Tuesday, 3 August 2010

Kiva: costs nothing, feels good

I've been meaning to blog about Kiva for ages. This is a website that allows you to repeatedly loan the same $25 (yes, it's all done in American currency, but don't let that put you off) over and over again to small businesses in the developing world.

It really couldn't be simpler - you credit your account with the $25 (and given that the pound is at a six-month high against the dollar, this only equates to about £16), then browse through the ad's to find a small business somewhere in the world that's struggling to get going. You lend them your $25. Note that this may form part of a larger fundraising target for the business, and they won't start paying you back until all the money has been raised. But as and when they get up and running, they do pay you back... and when your account balance is back up to $25 you can lend it out again. Brilliant, isn't it?

I suppose technically it doesn't cost absolutely nothing - I could get all economicsy, and say that there is the opportunity cost of not using the money for something else. Or you could put your £16 in the building society and get 16p interest on it in a year... but that would, of course, make you a miserable git. I've been Kiva-ing for just over two years and, in that time, have lent the same $25 to a Samoan farmer, a Ghanaian fruit and veg seller and a Philippino laundry collective. The latter is 95% repaid now, and when the other 5% arrives I'll be lending to someone else.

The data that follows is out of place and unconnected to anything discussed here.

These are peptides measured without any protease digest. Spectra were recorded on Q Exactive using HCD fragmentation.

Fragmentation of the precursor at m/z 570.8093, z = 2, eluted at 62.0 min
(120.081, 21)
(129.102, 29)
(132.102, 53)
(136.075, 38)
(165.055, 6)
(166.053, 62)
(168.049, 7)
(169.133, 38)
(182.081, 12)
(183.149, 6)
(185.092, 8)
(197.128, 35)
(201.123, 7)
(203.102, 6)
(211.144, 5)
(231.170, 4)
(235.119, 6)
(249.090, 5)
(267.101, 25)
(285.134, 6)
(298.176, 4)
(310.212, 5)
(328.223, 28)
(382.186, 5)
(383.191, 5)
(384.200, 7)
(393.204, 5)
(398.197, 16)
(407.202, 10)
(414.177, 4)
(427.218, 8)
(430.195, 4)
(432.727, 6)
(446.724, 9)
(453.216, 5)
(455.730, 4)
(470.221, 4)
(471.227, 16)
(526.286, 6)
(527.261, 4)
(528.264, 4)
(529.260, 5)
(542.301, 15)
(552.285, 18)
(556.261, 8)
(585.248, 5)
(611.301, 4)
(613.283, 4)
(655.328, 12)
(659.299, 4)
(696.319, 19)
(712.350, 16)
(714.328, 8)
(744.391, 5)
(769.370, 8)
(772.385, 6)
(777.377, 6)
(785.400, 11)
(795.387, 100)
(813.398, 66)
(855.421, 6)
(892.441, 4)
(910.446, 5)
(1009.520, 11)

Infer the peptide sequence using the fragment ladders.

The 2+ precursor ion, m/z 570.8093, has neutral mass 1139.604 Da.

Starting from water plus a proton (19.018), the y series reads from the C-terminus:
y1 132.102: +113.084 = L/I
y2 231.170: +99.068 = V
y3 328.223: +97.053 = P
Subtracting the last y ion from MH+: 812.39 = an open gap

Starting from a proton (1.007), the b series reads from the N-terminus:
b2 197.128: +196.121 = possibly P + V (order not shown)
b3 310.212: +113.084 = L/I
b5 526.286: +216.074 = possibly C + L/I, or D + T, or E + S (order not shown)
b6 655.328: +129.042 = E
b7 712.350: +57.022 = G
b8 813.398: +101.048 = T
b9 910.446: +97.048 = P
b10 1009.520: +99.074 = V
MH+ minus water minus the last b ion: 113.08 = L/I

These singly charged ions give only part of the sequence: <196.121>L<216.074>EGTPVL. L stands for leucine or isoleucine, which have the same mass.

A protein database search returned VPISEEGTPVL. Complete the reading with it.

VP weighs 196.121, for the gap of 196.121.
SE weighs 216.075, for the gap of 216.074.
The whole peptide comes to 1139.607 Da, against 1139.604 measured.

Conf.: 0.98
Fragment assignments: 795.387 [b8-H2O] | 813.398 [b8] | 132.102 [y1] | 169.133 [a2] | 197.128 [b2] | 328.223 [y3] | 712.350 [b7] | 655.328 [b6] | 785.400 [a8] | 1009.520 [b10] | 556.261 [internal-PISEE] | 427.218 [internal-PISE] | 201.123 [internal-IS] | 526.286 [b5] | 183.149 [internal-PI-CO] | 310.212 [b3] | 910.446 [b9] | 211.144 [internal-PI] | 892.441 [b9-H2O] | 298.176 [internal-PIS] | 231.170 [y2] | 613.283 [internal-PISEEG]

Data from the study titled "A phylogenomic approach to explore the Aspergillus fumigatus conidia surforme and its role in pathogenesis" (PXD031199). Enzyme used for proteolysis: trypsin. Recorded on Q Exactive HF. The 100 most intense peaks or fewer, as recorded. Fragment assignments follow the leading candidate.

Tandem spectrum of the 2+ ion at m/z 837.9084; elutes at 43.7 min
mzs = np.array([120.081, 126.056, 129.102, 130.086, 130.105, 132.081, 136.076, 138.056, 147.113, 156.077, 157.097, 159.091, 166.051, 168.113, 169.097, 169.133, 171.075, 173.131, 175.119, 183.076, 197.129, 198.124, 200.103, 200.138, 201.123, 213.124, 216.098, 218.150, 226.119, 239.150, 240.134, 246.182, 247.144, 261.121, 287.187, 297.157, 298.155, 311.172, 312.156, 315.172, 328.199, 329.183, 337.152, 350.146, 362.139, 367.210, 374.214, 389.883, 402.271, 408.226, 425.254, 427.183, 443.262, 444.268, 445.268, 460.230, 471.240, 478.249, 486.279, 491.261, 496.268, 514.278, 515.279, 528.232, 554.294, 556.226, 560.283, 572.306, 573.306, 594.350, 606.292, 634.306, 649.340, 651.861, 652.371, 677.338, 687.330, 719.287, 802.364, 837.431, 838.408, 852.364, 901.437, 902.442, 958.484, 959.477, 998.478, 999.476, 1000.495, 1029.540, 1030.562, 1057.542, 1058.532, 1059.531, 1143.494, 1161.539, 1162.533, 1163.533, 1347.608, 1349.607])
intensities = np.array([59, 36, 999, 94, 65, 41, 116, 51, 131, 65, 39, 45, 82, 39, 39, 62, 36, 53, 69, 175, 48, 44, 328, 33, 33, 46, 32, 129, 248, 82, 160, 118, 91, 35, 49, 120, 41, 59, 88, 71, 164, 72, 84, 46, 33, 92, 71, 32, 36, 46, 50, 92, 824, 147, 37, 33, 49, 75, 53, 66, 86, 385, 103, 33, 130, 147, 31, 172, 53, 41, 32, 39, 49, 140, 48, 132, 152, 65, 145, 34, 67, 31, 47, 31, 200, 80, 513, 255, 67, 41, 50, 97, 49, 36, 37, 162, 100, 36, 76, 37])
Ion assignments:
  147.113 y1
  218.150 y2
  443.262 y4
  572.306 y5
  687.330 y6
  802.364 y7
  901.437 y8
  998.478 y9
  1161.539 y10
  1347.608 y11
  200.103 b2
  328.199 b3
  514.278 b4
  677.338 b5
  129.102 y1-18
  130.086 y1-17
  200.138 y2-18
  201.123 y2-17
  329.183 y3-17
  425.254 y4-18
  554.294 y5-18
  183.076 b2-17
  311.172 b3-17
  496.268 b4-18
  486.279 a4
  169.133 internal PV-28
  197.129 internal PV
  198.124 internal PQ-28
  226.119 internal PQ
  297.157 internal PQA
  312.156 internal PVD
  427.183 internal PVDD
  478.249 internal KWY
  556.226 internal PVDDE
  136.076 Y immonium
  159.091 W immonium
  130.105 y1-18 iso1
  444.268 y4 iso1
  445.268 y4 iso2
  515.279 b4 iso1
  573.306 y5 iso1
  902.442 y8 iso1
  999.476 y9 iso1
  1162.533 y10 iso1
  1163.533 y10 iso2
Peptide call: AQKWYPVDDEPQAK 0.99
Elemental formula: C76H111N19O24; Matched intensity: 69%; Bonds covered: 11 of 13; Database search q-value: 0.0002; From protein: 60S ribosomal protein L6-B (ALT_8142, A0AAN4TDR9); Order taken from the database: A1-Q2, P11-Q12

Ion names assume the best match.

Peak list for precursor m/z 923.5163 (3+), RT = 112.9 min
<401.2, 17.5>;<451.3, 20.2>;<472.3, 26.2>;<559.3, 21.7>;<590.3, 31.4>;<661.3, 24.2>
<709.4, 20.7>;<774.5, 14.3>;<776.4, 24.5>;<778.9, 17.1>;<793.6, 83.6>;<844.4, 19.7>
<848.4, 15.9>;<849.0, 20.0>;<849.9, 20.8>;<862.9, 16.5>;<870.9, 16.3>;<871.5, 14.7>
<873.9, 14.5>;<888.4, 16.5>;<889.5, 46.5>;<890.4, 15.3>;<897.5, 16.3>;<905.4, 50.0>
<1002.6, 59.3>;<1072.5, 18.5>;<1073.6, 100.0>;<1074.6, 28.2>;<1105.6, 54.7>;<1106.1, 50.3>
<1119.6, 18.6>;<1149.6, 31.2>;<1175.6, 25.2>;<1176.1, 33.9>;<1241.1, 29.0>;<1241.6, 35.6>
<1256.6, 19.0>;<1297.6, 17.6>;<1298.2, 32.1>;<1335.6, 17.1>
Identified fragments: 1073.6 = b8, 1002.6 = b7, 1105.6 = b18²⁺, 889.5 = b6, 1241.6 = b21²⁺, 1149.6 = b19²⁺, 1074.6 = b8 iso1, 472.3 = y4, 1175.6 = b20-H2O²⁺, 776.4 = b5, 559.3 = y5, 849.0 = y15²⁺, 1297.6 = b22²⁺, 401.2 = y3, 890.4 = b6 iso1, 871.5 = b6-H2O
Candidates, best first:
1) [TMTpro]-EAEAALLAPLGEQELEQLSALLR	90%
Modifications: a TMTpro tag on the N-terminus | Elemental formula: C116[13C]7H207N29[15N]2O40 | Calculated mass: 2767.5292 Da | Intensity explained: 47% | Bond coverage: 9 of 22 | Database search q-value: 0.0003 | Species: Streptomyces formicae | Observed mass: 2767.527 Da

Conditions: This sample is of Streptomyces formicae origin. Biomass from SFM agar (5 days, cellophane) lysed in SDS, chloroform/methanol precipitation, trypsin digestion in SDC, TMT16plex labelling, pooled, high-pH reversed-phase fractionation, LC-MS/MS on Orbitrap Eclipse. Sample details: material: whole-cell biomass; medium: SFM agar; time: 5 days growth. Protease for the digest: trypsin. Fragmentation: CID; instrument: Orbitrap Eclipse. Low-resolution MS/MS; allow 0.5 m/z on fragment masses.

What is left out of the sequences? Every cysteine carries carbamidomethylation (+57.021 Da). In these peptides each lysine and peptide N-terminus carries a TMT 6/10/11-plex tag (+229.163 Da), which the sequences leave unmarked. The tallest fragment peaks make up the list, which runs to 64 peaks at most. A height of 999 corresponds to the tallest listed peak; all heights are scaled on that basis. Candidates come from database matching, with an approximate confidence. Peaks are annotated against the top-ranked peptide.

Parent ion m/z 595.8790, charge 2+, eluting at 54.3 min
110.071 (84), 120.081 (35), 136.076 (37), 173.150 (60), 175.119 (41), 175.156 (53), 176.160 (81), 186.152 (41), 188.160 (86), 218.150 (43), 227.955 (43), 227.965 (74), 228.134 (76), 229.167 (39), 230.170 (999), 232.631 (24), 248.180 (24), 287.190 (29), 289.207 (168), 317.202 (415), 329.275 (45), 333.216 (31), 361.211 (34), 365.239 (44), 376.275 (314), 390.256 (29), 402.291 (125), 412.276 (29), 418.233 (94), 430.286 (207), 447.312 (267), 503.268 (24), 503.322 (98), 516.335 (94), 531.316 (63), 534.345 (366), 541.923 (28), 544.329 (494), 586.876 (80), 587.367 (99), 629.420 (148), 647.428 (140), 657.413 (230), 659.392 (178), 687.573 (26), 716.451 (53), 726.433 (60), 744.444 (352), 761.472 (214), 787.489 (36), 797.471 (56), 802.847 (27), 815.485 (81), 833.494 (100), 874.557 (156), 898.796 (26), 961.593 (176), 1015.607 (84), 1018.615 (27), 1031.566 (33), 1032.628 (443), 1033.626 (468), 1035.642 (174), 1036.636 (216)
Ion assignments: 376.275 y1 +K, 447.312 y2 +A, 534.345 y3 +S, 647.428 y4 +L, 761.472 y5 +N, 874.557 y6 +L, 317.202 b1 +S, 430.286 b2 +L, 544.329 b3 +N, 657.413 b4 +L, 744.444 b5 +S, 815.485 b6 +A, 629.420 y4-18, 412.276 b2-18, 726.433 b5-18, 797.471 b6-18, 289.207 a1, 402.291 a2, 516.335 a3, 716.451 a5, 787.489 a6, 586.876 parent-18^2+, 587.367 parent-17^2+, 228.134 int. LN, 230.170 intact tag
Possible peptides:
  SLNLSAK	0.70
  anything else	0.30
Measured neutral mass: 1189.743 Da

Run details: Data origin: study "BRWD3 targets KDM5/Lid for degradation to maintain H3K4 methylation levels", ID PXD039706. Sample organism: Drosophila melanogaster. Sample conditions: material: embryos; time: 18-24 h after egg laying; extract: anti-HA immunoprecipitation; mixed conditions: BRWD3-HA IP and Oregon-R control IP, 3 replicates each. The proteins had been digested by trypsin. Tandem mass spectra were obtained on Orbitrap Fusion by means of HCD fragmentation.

So, let's recap: a Kiva micro-loan helps someone less privileged than you, is ridiculously easy to do and costs nothing, unless you are an unbelievably miserable git. So go on, why not give Kiva a try? Trust me, it feels good...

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